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Newton high schools, middle schools to open remotely in fall

Newton City Hall
Newton City HallJim Davis/Globe Staff

Newton’s high schools and middle schools will open remotely next month under sweeping changes to the district’s coronavirus reopening plan unanimously approved by the city’s school committee Wednesday night.

The move, which affects about 4,000 high school students and 2,900 middle schoolers, comes three weeks before the start of the school year, which is scheduled for Sept. 16.

The reopening plan also requires school district officials to develop plans for bringing students back for in-person learning.

The plan was approved in a pair of unanimous votes following a four-hour discussion by the nine-member School Committee. It was first unveiled publicly Tuesday.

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Superintendent David Fleishman, who made the proposal, said the move to all distance high school classes was driven by staffing and educational issues.

“I thought, as painful as it is, that with all this information, if my kids were at Newton North or South, I think that remote learning is the best option,” Fleishman told School Committee members. “I actually make the decision with my own kids in mind.”

Middle schoolers will also begin classes remotely, but those enrolled in a hybrid program will transition to part-time in-person classes beginning Nov. 16.

Students with high needs in any grade can participate in-person learning, according to the plan.

Elementary students in the hybrid program will be returning to part-time classes in school in the first weeks of school.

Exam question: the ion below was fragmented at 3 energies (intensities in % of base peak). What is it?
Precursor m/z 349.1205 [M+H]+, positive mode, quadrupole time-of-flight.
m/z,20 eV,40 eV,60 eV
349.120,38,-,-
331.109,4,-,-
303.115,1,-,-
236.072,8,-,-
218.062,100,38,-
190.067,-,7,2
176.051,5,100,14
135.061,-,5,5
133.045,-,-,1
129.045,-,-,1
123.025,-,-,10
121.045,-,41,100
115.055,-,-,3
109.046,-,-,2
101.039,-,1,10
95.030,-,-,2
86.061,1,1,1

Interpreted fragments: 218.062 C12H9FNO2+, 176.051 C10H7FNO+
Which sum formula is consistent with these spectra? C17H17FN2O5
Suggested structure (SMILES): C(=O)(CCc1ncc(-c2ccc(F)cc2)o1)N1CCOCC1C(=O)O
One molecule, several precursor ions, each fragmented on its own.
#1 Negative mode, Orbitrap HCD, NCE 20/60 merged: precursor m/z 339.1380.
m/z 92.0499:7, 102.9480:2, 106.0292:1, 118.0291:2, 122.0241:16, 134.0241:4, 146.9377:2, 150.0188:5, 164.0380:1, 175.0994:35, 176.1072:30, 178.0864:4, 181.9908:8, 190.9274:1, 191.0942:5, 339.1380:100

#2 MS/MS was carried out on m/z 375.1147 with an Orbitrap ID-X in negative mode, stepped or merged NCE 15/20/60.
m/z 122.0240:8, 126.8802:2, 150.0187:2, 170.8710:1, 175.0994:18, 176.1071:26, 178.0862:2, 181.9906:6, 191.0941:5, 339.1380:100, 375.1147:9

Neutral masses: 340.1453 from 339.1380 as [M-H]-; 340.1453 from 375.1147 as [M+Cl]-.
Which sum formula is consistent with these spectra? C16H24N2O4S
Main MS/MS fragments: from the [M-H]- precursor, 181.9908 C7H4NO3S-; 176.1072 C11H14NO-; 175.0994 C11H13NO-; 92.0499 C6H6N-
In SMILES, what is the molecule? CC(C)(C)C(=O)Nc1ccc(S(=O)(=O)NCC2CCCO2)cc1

While distance learners begin Sept. 16, students in kindergarten to grade 2 will start with in-person orientation and activities, with instruction starting Sept. 21. Students in the grades 3, 4, and 5 begin classes in-person Sept. 28.

Officials want to transition in-person students to two full days each week starting Nov. 1.

As part of the same committee motion, leadership was told to present recommendations for phased in-person instruction for high school students by the end of November.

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A separate proposal allowing for students in all grade levels to return to their schools is due by mid-January.

Wednesday’s decision reverses a committee vote on a hybrid plan earlier this month that would have provided a choice of remote instruction, or part-time in-classroom teaching to families with children in the middle and high schools.

Debate over how to reopen the city’s schools amid the public health crisis has roiled the district, which enrolls about 12,800 students. Some raised concerns over safety and equity of a hybrid plan; others worried about the quality of an all-remote program, particularly after a spring online program didn’t offer enough structure for students.

The tension was apparent Wednesday, when several dozen parents, students and others demonstrated outside Newton South High School and City Hall in opposition to remote learning.